Downside of the boom

By Katy Anderson

Only 10 per cent of Albertans have seen direct personal benefits from Alberta’s boom, according to a Parkland Institute report.

The Calgary Drop-In and Rehabilitation Centre hosted a public discussion Thu., Jun. 14 sponsored by the Parkland Institute–a non-partisan public policy research centre–detailing a report by an institute researcher entitled The Spoils of the Boom, and including speakers from around Calgary that worked around homelessness.

“We have warned of impending crisis for years now,” said drop-in centre representative Linda McLean. “There’s a simple answer here. Create the housing. Create the housing now. It’s not that complicated.”

McLean recounted stories of people coming to the drop-in centre included those in taxies coming straight from the psych ward, those out of prison, and even individuals showing up fresh out of the hospital with IVs still in their arms.

“There’s been a dramatic shift in values and attitudes in this city,” said McLean. “What we’re seeing is a whole class of people that are being cast out economically, people that are cast out socially because they have mental disabilities.”

Another speaker, Vibrant Communities Calgary interm director Connie Johnson said there has been a 458 per cent increase in homelessness since 1996.

“The fact is that the boom is not good for everyone,” said Johnson. “There are more and more people from the middle class joining the growing population of the just-getting-by.”

On the same day as the discussion, Alberta’s minimum wage increased from seven dollars an hour to eight. A spokesperson for the Albertan Ministry of Employment, Immigration and Industry Lorelei Fiset-Cassidy said that after taxes, the increase made Alberta’s minimum wage the highest of any of the Canadian provinces.

“It effects primarily a lot of young people in our province, many people who work in hospitality, accommodation and retail sectors,” said Fiset-Cassidy. “There’s 41,000 people in the province that currently earn less than the eight dollars an hour, so they can expect to see an increase in their wage on September first of this year.”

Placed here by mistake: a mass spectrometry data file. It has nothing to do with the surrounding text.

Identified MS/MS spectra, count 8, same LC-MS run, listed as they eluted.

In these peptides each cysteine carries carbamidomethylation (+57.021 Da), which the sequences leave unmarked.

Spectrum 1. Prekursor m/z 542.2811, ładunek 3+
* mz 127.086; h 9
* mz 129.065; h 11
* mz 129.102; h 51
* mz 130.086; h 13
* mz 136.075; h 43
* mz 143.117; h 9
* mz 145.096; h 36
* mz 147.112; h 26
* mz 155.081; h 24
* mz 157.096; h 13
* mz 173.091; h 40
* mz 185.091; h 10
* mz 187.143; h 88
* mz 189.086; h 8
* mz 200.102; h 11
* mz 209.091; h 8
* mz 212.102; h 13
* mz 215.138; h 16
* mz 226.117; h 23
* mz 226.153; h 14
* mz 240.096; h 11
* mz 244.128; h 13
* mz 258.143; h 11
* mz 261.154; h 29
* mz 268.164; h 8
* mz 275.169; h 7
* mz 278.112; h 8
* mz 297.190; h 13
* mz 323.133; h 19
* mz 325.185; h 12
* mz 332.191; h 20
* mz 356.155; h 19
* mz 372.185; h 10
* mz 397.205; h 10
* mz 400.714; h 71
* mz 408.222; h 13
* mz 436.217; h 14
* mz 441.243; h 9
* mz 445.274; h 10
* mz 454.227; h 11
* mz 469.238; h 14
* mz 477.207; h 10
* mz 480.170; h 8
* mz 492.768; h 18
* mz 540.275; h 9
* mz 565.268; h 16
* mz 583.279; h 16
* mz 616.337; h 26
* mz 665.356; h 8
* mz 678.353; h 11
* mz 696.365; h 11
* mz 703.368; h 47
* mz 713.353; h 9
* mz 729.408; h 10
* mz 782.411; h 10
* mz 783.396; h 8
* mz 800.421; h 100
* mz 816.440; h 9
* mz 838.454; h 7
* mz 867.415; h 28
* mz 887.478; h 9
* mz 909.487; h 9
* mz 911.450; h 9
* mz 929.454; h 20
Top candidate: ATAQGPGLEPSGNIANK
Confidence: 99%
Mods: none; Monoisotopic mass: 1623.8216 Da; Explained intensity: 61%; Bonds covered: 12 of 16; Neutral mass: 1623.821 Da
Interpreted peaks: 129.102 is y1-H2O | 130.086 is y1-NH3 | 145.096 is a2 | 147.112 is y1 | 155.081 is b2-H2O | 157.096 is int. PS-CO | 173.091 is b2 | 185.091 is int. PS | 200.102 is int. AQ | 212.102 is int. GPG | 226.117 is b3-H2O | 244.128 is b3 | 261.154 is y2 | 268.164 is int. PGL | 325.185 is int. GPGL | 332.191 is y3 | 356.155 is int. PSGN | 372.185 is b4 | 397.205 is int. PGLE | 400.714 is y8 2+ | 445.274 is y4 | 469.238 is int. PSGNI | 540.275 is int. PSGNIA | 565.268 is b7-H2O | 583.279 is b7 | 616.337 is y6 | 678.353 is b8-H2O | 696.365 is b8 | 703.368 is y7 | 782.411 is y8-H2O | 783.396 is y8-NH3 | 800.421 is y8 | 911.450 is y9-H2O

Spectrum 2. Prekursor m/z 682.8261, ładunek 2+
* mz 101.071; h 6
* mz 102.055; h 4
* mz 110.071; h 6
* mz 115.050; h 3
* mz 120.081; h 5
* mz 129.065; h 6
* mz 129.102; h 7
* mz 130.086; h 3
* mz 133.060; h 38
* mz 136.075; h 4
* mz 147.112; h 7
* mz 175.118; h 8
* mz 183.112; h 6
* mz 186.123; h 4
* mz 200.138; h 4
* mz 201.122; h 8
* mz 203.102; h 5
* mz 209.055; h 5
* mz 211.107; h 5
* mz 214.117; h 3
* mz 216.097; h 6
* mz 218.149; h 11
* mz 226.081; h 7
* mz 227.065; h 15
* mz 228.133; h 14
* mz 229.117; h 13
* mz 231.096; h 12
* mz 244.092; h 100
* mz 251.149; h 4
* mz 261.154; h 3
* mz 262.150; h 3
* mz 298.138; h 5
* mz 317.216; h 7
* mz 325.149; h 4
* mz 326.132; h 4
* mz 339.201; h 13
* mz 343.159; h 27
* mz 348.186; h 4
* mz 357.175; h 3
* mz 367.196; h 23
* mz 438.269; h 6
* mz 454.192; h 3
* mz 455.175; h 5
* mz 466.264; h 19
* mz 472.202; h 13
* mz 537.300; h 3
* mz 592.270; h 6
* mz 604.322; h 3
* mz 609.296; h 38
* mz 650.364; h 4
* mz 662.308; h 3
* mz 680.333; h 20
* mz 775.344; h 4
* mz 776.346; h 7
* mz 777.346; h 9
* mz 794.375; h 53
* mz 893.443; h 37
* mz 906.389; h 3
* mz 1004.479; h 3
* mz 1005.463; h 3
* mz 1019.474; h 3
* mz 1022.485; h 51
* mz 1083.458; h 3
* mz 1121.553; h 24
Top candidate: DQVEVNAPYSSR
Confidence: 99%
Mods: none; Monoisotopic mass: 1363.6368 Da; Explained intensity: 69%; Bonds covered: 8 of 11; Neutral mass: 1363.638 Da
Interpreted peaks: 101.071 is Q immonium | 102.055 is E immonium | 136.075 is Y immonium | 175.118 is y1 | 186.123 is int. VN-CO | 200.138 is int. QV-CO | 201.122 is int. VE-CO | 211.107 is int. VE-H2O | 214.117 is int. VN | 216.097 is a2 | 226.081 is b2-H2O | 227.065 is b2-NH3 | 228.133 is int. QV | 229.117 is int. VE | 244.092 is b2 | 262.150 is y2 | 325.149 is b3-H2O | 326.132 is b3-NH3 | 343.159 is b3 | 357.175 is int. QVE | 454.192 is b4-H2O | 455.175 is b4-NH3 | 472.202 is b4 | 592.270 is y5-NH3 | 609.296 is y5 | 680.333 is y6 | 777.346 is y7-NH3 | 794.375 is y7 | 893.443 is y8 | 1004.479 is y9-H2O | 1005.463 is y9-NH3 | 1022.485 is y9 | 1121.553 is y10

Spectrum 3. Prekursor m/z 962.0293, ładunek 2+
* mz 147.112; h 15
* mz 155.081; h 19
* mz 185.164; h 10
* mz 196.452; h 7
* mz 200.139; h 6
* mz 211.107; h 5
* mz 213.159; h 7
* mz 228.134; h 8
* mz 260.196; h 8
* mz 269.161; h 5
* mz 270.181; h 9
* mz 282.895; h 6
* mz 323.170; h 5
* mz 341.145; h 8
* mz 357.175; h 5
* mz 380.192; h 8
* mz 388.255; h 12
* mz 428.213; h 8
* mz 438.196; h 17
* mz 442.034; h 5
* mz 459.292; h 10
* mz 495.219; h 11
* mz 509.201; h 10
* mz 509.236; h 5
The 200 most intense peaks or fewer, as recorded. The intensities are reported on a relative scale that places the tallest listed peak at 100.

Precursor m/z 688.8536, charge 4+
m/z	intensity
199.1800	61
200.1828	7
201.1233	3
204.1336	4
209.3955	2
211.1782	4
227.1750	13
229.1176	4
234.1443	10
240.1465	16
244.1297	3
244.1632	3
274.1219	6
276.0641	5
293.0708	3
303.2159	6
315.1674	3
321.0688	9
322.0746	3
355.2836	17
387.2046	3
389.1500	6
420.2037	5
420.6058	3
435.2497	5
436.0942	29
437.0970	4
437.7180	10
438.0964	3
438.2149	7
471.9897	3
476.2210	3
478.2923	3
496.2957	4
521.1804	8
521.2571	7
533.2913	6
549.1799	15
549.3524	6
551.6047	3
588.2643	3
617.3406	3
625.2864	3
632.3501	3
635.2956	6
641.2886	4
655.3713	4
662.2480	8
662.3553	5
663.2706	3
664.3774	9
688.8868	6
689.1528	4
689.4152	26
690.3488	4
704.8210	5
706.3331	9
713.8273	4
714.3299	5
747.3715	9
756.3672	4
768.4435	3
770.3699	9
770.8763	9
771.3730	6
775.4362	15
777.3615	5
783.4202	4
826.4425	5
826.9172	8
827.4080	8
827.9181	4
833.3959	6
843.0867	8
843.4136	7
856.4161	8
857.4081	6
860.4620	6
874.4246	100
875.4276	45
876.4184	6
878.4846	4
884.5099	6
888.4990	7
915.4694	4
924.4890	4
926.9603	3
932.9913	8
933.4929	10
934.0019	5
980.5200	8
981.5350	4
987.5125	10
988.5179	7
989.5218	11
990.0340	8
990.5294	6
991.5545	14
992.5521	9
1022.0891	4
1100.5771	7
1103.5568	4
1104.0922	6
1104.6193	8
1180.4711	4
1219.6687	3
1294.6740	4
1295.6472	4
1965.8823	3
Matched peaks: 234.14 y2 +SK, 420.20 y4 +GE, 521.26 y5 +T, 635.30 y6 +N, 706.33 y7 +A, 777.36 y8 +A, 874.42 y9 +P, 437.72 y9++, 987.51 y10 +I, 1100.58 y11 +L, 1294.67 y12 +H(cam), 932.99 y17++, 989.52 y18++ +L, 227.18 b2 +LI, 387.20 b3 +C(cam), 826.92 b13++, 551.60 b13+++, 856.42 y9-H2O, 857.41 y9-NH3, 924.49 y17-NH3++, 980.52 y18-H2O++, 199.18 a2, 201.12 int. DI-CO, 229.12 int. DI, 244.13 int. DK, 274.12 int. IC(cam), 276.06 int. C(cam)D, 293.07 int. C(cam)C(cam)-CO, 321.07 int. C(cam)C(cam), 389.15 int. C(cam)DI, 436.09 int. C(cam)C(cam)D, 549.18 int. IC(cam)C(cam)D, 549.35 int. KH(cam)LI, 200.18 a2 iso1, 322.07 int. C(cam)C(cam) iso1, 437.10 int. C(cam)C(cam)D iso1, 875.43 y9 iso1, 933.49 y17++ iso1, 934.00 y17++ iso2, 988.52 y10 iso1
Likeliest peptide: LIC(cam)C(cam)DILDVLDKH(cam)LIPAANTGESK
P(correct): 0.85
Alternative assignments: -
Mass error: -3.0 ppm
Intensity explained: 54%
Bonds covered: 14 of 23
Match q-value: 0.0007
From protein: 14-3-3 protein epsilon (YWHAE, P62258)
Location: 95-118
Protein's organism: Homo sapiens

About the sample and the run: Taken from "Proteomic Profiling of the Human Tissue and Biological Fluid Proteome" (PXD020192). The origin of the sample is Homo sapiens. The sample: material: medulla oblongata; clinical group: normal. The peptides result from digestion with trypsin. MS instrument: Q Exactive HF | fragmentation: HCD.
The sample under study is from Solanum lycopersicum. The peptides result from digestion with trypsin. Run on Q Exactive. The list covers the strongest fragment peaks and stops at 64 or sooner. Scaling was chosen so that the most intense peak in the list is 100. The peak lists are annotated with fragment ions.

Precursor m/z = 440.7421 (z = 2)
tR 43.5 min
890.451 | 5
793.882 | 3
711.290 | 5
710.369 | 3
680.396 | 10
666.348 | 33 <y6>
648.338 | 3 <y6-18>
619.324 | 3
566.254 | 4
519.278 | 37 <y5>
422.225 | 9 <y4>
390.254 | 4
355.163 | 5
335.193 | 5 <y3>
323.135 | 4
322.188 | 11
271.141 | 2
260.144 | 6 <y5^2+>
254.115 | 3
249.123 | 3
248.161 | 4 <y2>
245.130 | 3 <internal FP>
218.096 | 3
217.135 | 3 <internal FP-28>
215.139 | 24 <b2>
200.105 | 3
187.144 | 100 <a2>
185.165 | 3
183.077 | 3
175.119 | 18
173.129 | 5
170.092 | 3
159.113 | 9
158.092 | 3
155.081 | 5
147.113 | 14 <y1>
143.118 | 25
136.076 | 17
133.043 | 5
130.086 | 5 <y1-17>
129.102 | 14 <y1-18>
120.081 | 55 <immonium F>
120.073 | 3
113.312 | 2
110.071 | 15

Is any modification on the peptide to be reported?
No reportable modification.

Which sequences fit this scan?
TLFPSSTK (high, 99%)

Parkland Institute executive director Ricardo Acuña agreed that increasing minimum wage and indexing it were positive steps towards alleviating the homelessness crisis in Alberta but stressed the need for further action.

“There needs to be some immediate investment in affordable housing,” said Acuña. “It’s going to cost a lot more than it would have five years ago, but I think that needs to be done. I think there need to be some rent controls implemented to make housing affordable for folks.”

Acuña also said that according to the Statistics Canada information examined in The Spoils of the Boom, most of the benefits were disproportionately going to the top 10 per cent of income-earners in Alberta. Diana Gibson, the report’s author, was unavailable for comment.

Minister of Municipal Affairs and Housing Ray Danyluk disagreed that the advantages of the boom were only felt by the top 10 per cent of Albertans, stating that benefits are felt throughout infrastructure, schools and health care.

“For the first time in the government history, we added $285 million to affordable housing and homelessness initiatives,” said Danyluk. “That has been shared to support municipalities to address the needs and challenges that they have with affordable housing. We have increased our funding with the homeless and are trying to make sure there are more units available for individuals.”

Forty-year-old Peter Rice, currently residing at the drop-in centre, said he has yet to see the result of the provincial government’s initiative and like McLean, focused on the importance of an immediate solution.

“You could solve the homelessness problem in just one sentence: more affordable housing,” said Rice. “Lower the prices for the rent of an apartment and stop changing everything into condos.”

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